* One student can leave multiple reviews so long as they use multiple IP addresses, which can be accomplished by switching computers and other techniques
* RMP is run by the Princeton Review, which is not associated with Princeton University. It is owned by Viacom, a large media monopoly. Like any corporation today, Viacom is concerned chiefly with short-term, consistent profits that it can deliver to its shareholders in the form of dividends, not the long-term goal of an informed populace necessary for the healthy functioning of a constitutional republic.
* The “About,” “Contact Us,” and “FAQ” pages on the website present no specific information about who staffs the website or what people manage it beyond claiming, without evidence, that it is “built for college students, by college students.”
Chances are likely that you or someone you know has owned or worked for a small business. Have you ever received an unfair review of your business on Yelp? If so, would you like it if one bad Yelp review plunged your business into bankruptcy? Business owners, operating under the trite cliché that “the customer is always right,” sometimes have to swallow their pride and do things that they otherwise would not do because it is too costly to potentially alienate their clientele. If this mentality is applied to higher ed, unfortunately, the lowering of standards is the inevitable result. Ratemyprofessors.com is basically the Yelp of academia. Imagine that a few bad reviews on RMP got a highly qualified professor fired. Would this be right? Can you see, then, why we should categorically reject the pro-business philosophy that has infected academia?
Let me return to Stroebe’s thoroughly-researched article in Perspectives on Psychological Science. Stroebe cites a study by Felton et al. (2008) showing that if a professor graded easily, reviewers on RMP were much more likely to view the professor favorably. What is more damning to the site is that the reviewers gave higher ratings to professors they deemed “hotter” (806). I spent a decent amount of time examining numerous studies from many articles to show that my perspective here is not some off-the-rails rant; more and more professors have come to the same conclusion about student evaluations, despite the risks and obstacles to publishing their findings. Indeed, Davidson and Prince (2009) put it nicely: “In a consumerist environment, student evaluations are not ‘good’ data. They measure how easy the instructor is, how fun, and sometimes, as in the case of the Rate My Professor website, how sexy he or she is. Such data should not be used by students or organizations to evaluate an instructor’s ability to teach.” It would be one thing if students took official, in-class evaluations seriously and used RMP to air immature grievances. Unfortunately, social scientists have found that students essentially took the same approach to both (806-807). In both instances they considered superficial qualities like “good looks” when evaluating professors. If a) studies show that RMP is flawed; and b) studies show that students take essentially the same approach toward RMP as they do for official evaluations, then it follows that c) we should be highly critical of the utility of student evaluations.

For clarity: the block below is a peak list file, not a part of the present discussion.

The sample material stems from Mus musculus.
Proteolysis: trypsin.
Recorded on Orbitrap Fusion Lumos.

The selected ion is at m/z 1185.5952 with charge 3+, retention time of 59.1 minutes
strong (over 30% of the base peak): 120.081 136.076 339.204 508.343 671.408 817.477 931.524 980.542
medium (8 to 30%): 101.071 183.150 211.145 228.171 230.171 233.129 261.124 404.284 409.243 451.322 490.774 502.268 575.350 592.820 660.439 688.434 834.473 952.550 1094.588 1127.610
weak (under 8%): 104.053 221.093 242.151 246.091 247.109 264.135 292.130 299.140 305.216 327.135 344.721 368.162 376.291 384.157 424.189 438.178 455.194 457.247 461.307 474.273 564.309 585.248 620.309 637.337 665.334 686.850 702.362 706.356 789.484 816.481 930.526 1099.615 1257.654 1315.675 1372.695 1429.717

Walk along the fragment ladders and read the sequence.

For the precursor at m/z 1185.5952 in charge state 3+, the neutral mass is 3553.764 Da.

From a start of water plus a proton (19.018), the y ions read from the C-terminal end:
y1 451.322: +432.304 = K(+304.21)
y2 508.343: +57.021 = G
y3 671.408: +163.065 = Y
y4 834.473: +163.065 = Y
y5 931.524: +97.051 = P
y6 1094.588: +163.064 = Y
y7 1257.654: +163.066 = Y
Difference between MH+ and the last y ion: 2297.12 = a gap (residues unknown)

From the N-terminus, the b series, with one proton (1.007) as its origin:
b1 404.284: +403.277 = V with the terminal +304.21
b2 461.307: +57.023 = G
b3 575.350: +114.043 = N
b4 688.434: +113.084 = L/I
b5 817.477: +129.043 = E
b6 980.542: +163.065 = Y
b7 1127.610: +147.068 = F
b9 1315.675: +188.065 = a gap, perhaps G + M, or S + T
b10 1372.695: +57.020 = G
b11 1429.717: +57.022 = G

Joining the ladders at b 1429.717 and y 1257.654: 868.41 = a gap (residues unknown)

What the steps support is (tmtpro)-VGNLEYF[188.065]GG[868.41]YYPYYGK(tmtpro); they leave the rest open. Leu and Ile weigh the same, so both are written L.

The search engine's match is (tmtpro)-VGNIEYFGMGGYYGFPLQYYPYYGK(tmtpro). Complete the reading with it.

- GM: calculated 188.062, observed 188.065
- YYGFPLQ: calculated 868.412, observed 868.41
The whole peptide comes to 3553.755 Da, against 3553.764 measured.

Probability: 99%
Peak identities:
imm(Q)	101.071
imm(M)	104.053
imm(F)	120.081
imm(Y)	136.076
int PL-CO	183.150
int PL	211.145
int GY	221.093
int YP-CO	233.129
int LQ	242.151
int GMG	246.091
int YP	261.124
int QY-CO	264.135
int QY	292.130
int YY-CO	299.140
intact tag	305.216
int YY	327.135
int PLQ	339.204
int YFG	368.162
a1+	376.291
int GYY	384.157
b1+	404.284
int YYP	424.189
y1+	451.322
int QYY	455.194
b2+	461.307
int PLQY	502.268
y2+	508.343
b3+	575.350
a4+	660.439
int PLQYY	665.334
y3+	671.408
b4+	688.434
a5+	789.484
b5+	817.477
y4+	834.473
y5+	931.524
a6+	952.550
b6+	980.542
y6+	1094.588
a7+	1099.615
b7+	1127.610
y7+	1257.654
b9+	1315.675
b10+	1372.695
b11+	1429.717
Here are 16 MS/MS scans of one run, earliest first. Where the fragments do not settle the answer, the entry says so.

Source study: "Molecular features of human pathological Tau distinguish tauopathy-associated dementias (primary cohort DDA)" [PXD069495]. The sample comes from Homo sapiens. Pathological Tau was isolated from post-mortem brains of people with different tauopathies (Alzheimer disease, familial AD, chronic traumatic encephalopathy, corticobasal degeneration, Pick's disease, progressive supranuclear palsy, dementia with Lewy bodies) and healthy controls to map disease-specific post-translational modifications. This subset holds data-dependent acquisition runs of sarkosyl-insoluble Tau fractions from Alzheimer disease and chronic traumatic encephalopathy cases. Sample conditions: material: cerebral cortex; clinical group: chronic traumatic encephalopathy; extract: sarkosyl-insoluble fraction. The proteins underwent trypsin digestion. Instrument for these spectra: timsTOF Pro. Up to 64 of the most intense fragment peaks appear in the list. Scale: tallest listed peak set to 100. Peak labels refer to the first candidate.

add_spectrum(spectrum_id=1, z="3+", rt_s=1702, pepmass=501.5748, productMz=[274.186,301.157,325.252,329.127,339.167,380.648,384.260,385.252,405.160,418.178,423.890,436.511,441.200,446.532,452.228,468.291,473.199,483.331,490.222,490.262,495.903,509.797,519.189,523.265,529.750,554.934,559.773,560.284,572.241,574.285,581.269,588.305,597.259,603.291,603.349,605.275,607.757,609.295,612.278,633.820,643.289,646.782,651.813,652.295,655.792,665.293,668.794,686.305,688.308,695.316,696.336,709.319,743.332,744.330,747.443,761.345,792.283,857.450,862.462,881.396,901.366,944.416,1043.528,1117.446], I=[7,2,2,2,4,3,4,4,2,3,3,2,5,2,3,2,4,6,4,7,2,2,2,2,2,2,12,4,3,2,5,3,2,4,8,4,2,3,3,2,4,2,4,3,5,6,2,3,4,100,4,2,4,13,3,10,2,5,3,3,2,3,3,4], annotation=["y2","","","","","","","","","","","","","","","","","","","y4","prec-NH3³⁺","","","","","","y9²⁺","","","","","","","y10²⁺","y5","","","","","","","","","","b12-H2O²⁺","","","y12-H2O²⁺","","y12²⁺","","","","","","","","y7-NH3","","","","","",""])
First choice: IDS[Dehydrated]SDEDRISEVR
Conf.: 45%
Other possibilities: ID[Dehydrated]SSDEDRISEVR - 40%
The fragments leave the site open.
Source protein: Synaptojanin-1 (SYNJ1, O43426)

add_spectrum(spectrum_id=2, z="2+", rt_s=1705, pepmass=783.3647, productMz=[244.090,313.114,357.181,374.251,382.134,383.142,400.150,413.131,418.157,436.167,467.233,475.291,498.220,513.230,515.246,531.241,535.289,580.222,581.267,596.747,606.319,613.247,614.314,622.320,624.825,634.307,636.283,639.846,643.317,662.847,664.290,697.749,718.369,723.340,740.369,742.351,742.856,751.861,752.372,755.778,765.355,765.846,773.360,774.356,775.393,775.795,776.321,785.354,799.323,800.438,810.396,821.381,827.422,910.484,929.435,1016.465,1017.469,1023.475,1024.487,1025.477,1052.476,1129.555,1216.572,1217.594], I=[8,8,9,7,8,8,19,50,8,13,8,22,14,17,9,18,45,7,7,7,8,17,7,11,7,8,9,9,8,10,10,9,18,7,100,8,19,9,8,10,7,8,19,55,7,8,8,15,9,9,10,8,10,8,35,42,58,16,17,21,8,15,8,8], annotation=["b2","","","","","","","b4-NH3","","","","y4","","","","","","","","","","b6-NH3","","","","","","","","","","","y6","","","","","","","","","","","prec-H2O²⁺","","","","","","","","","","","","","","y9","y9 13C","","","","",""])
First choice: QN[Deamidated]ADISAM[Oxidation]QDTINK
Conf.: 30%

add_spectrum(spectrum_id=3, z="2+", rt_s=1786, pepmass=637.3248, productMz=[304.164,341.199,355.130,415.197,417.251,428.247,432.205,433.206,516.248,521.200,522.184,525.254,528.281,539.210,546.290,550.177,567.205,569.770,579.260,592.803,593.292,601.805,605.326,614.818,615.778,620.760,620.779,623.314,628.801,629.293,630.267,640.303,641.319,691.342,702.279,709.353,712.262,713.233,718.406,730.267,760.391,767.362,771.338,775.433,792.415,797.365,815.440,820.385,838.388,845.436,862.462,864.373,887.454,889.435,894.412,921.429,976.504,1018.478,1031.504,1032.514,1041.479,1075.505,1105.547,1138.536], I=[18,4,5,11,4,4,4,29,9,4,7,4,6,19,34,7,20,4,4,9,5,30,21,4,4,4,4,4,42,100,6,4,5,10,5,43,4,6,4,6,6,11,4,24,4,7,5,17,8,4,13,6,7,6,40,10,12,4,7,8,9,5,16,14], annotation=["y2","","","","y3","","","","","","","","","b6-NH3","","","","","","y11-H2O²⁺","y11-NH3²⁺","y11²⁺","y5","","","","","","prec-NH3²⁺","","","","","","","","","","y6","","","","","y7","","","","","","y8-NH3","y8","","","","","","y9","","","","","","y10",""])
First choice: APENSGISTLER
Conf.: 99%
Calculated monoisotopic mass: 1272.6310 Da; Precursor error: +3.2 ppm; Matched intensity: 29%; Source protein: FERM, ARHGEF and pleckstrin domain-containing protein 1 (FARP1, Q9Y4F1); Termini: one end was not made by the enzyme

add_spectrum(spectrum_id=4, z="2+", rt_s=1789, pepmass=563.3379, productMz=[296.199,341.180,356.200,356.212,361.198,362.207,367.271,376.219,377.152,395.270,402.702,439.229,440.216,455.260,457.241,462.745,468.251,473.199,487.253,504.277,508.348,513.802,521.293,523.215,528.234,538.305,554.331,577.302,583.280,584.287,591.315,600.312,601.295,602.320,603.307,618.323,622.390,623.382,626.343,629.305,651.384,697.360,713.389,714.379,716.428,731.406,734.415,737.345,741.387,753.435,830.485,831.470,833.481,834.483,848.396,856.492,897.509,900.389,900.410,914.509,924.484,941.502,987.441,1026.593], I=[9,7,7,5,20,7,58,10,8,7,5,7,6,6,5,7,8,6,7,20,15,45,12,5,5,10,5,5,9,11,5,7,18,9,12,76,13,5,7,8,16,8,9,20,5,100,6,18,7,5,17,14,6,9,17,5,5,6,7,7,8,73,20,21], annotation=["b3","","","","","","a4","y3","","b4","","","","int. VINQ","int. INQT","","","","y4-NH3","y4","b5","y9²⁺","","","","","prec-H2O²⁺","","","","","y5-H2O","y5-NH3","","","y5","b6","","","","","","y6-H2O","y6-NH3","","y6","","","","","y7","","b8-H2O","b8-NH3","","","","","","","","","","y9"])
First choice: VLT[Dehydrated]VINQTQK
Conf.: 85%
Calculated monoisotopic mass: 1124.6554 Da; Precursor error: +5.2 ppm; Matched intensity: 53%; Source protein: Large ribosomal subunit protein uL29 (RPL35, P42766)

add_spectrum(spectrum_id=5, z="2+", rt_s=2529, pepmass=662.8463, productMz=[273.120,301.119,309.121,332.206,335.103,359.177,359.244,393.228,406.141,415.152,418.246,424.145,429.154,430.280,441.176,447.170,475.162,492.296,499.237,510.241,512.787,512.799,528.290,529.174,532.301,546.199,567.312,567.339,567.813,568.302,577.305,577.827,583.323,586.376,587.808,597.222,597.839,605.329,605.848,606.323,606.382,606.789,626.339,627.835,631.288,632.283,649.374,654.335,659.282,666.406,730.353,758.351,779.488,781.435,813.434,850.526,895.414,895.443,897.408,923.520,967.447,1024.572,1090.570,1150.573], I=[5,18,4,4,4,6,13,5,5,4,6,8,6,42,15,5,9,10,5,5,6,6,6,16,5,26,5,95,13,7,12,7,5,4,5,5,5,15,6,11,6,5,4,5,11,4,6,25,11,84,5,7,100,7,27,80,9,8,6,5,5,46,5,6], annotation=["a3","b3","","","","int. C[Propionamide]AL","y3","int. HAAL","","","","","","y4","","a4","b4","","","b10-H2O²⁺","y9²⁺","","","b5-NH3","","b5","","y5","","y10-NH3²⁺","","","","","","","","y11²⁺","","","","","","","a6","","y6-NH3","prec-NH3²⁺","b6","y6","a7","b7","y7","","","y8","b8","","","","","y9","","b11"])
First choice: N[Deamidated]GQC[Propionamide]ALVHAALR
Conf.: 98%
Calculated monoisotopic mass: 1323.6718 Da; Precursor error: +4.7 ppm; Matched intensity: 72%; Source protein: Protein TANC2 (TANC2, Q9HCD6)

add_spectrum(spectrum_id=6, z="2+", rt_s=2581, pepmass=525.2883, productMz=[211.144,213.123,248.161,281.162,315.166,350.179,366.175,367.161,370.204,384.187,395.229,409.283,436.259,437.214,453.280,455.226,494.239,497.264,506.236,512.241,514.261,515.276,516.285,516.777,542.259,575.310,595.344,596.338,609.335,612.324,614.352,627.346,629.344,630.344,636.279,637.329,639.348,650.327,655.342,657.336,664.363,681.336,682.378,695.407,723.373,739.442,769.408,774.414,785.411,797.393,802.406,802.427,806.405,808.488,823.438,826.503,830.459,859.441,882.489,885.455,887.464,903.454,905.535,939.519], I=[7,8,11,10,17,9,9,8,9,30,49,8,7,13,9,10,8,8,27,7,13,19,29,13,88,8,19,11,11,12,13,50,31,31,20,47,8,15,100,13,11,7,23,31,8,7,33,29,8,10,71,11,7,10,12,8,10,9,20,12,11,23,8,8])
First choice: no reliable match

We have not descended to the point, as far as I can tell, of including RMP as part of the official evaluation of college professors. But anyone who has witnessed the steady decline in professors’ salaries and bargaining power since the 1960s will not be fully shocked if this terrible, nightmarish scenario were to occur one day. RMP may be used informally and unofficially to gather information about a job candidate a university is thinking of hiring and if this is the case, it should be discouraged at all costs. A website that dares to judge the worth of professors by their looks, and not their works, should be confined to the dustbin of history. It is garbage. And not one person should ever hold it up as justification of whether or not a professor is effective. I need to close with a specific message to my fellow educators…If this blog series has shown anything, it is that you may very well be a great teacher and if so, I commend you. But if you are truly a great teacher, it is almost certainly in spite of your student evaluations, rather than because of them.